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Analytic: Chapter One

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Practical reason is the faculty for determining the will, which operates by applying a general principle of action to one's particular situation. A principle is either a mere maxim if it is based on the agent's desires or a law if it holds universally. A principle that presupposes a previous desire for some object in the agent always presupposes that the agent happens to be the sort of person who cares for that sort of thing. But what the agent is interested in is contingent, and so that principle is no law.

Suppose this is right. Then what can the practical law possibly be? If I say that the law is to serve God, the principle can be attacked on its dependence on interest in God, if I say that the law is to seek the greatest good, the principle can be attacked on its dependence on interest in the greatest good, etc. The answer is that the source of the law-likeness of the practical law must lay not in its content, but solely in its law-like, that is, universally applicable, form.

Even if a law is law-like solely because of its form, it must still have some content, if it is to exist. The content must be nothing over and above the law's form, though, otherwise it will become dependent on what desires the law's possessor has. The law must then be: "so act that the maxim of your will could always hold at the same time as a principle in a giving of universal law."

Now Kant asks, is there anything else we can say about a will acting on the practical law? We can say that it is acting on the idea of a form of law, an idea of reason, and having nothing to do with the senses. So the moral will is independent of the world of the senses, the world where it might be constrained by one's contingent desires. It is, therefore, free. Reciprocally: if a will is free, then it must, as a will, be governed by a rule, and yet not a rule whose matter restricts the freedom of the will. The only appropriate rule is the rule whose matter is equivalent to its form, the categorical imperative. And so we see that following the practical law is being autonomous, or free, and vice- versa. The moral law expresses the positive content of freedom, while being free from influence is the negative content.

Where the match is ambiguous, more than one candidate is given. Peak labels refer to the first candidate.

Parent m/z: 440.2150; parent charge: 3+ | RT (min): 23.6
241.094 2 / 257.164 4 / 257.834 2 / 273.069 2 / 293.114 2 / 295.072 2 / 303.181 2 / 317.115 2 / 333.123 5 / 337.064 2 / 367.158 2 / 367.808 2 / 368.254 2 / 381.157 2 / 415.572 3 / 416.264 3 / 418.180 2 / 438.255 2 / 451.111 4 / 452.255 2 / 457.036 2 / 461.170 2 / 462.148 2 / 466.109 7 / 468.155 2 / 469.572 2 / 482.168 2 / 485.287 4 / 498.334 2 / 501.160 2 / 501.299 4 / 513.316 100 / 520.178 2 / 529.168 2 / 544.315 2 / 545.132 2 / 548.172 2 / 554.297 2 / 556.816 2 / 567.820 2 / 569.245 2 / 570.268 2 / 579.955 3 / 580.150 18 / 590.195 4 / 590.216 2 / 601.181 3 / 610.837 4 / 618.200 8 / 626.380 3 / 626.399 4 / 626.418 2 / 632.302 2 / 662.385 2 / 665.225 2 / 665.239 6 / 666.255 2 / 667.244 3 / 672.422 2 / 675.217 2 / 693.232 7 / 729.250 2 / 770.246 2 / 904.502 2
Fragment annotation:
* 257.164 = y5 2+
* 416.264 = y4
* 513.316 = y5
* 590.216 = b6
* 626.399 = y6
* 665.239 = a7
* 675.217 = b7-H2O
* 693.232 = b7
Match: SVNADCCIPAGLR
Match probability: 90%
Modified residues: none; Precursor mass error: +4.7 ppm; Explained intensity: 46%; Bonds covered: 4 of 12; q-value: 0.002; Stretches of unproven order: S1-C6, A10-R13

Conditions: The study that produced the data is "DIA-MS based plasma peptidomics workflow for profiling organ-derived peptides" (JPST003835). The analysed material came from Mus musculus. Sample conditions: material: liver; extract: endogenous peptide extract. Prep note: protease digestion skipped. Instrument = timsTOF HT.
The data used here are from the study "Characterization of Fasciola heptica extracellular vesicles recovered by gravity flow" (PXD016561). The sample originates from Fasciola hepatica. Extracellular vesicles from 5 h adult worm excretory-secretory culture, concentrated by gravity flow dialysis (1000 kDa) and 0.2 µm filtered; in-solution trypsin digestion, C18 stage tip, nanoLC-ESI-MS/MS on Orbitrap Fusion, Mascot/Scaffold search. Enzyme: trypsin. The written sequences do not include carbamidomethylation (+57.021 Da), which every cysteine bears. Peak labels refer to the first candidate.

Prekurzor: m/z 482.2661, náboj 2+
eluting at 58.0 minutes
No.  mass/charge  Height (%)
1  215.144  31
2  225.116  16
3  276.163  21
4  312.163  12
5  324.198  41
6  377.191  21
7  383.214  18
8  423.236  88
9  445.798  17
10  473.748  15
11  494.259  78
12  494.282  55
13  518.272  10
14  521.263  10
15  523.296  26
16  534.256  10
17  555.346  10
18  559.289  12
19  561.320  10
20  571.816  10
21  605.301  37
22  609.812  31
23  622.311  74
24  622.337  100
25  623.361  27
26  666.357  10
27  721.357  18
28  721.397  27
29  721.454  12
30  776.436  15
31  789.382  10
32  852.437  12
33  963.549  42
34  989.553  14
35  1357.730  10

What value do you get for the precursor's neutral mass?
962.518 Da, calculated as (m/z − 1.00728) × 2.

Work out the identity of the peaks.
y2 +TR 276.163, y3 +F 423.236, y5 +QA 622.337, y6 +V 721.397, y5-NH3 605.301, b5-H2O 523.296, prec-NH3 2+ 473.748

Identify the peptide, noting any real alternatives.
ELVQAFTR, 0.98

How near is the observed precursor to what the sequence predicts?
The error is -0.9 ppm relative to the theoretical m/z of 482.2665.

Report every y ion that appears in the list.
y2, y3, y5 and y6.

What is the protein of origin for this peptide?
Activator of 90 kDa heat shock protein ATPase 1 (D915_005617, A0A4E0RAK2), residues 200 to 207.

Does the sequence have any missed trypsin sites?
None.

We are conscious of the operation of the moral law on us. It is through this consciousness that we are conscious of our freedom and not through a special feeling of having free will. Although normally our actions are determined by self-love's calculations, we realize that we are able to ignore self-love's promptings, however great, when moral duty is at stake. Consciousness of the moral law is a priori, not based on any particular observation and it cannot be analyzed further.

Kant closes the chapter by discussing Hume's supposed refutation of causation. Hume argued that we can never see one event cause another, rather, all we can see is one event follow another, and we leap to the conclusion that there is a deeper connection. Kant argues in the first Critique that Hume's argument does not work because it does not apply to things as appearances, that is, this, phenomenal, world. Yet with his claims about autonomy, Kant says that we can know something about the noumenal world. Specifically, we know that we are in it, causing what happens here. This is okay, though, he concludes, because such knowledge does not expand our knowledge of the world per se, because it is only practically, and not theoretically, useful.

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